• A physical exam, looking for signs of leukemia, such as swollen lymph node, anemia-related pale skin and enlarged spleen or liver.
  • Blood tests. “This would include a CBC, or complete blood count, with cell differential to measure the amount of white blood cells and platelets in the blood,” says Mina L. Xu, MD, assistant professor of Pathology and associate director of Hematopathology at Yale Medicine.
  • Bone marrow tests. A bone marrow sample may be taken from the hipbone and studied by pathologists to determine whether leukemia cells are present.

Pathologists who specialize in leukemia and lymphoma frequently examine “lymph nodes, blood and bone marrow – all key tissues where the key malignancy could be,” Dr. Xu says.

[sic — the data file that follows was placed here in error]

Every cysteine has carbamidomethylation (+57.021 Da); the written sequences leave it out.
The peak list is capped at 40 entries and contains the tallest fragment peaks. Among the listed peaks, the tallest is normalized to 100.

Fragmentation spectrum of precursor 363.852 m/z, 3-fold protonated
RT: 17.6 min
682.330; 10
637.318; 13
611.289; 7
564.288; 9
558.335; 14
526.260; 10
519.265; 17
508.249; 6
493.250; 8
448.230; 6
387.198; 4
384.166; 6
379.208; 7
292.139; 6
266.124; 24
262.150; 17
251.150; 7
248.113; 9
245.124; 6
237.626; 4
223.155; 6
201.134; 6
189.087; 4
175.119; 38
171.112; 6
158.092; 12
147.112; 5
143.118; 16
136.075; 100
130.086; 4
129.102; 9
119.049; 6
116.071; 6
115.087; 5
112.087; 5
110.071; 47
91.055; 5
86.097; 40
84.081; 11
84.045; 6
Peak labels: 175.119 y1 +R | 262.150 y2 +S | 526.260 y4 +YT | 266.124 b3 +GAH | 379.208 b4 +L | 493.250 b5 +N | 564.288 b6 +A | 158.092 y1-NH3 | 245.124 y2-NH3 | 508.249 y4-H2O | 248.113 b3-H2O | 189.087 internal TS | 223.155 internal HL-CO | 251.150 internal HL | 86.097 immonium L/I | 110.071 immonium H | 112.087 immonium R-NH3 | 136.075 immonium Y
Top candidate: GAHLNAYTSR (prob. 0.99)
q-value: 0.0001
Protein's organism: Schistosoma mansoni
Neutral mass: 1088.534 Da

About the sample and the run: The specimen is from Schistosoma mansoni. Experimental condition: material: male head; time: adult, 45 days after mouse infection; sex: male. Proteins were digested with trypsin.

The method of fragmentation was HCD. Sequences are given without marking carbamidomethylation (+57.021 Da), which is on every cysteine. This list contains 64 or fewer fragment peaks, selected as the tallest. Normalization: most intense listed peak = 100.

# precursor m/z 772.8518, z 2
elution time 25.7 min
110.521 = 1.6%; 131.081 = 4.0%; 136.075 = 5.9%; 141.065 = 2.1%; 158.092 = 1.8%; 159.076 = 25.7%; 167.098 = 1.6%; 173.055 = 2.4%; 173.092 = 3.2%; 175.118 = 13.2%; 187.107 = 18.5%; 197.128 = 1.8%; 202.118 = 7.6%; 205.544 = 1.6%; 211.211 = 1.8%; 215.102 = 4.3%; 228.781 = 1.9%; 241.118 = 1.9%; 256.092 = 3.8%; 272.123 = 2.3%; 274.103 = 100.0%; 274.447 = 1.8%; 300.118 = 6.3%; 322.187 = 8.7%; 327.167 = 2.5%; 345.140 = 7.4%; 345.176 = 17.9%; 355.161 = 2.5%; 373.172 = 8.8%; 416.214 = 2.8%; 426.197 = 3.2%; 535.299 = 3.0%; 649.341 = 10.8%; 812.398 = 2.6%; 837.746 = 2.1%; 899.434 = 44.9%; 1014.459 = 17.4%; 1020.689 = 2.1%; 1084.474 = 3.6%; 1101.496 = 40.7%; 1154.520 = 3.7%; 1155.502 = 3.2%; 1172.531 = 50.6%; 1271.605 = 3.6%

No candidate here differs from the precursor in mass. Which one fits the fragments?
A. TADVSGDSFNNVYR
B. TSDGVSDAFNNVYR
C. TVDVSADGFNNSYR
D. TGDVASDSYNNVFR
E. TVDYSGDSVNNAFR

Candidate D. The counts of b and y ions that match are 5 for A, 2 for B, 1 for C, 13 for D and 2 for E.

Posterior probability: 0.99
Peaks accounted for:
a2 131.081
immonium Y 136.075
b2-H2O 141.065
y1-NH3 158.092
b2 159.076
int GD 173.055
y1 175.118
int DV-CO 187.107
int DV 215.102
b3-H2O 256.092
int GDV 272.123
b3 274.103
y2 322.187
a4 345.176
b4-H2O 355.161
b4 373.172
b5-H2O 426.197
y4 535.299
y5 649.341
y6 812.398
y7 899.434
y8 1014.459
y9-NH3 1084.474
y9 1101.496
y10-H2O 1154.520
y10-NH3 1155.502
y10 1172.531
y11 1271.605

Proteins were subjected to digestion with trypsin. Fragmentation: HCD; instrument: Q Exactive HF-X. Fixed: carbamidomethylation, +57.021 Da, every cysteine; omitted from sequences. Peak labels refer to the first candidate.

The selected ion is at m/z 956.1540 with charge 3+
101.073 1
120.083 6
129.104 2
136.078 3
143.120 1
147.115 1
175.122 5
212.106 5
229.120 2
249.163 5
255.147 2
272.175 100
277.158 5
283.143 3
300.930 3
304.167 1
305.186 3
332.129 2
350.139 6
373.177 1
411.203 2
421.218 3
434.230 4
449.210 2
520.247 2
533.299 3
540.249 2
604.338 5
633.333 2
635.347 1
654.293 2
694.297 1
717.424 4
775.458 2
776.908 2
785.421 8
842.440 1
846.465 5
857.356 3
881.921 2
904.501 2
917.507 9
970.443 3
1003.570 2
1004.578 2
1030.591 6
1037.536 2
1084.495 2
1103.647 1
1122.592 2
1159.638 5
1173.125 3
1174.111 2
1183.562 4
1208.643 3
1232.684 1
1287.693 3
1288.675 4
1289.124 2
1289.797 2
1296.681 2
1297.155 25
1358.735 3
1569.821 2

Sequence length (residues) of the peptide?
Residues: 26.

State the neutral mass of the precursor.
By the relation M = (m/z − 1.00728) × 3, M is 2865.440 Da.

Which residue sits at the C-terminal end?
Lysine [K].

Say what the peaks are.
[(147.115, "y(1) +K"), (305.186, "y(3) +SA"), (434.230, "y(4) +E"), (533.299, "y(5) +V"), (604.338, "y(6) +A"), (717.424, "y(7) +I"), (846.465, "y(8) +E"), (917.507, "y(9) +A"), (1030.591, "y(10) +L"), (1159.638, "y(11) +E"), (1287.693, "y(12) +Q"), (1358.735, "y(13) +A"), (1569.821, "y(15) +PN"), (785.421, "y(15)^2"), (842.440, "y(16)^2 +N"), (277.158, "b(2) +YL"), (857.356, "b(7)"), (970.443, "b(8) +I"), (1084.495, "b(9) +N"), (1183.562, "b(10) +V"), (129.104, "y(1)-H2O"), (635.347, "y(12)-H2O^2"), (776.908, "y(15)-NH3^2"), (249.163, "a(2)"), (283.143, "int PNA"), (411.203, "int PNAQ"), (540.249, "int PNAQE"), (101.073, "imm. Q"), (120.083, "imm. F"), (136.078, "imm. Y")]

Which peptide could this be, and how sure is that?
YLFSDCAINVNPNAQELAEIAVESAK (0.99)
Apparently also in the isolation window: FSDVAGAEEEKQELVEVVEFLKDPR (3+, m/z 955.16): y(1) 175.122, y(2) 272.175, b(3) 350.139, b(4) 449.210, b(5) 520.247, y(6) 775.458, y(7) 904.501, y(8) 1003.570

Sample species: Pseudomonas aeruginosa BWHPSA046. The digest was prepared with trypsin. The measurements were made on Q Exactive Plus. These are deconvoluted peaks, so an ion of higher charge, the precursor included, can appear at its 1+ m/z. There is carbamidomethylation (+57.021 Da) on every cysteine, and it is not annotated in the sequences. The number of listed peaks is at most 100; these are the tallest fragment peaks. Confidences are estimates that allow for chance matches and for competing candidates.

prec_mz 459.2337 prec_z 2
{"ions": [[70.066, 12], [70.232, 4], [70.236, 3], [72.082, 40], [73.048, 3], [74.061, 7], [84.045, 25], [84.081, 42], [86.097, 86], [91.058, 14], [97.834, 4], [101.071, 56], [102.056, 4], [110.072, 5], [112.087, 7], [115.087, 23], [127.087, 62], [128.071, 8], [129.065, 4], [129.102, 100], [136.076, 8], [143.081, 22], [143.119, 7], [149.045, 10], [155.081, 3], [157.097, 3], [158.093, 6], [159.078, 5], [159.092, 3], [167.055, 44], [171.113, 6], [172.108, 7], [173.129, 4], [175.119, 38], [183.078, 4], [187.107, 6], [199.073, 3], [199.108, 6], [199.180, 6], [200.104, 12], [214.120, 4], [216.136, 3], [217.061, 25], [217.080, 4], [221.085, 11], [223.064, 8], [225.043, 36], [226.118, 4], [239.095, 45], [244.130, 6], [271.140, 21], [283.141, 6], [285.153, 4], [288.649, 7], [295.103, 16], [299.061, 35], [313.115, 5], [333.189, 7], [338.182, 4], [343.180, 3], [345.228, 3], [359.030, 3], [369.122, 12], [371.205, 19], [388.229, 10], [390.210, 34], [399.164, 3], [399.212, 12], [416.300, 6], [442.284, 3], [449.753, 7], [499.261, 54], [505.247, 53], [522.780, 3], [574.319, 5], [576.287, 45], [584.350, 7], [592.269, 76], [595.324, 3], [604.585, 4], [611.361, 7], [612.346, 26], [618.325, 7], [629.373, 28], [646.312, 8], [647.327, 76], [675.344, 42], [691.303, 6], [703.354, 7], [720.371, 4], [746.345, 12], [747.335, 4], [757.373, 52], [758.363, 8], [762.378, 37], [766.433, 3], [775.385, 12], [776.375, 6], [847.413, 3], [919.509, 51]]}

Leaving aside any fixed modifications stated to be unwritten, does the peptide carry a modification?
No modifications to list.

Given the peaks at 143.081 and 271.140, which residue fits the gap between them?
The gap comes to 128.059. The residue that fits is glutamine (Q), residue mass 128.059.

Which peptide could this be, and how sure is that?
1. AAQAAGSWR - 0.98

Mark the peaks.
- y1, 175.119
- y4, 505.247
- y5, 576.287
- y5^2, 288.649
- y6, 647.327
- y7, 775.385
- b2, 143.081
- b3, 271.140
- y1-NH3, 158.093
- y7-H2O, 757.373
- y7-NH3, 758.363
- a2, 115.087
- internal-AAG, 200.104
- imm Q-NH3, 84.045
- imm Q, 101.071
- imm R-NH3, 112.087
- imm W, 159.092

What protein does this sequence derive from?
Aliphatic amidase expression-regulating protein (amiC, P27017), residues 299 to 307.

How is leukemia diagnosed?

If the blood test is suspicious for leukemia, a patient will typically work with a hematologist, who specializes in blood diseases. The hematologist will take a sample of bone marrow from the hipbone – a bone marrow biopsy and aspiration – that contains liquid and solid tissue parts.

A multidisciplinary team then performs a series of tests, in different labs, to determine the type of cancer and the best course of treatment, says Dr. Xu.

Flow cytometry. At Yale Medicine, some of the liquid parts of the tissue sample go to the Clinical Flow Cytometry Laboratory. "Flow cytometry is a very sensitive technology that uses a laser beam to identify the very specific types of cells found in a sample," Dr. Siddon says. "We can often diagnose the particular type of leukemia using flow cytometry because the technology allows us to differentiate between lymphoid or myeloblastic leukemia, which is important because they are treated with different chemotherapy regimens."

Flow cytometry can be performed on bone marrow or using blood – the latter is relatively noninvasive, says Dr. Siddon, because it uses blood drawn from the arm.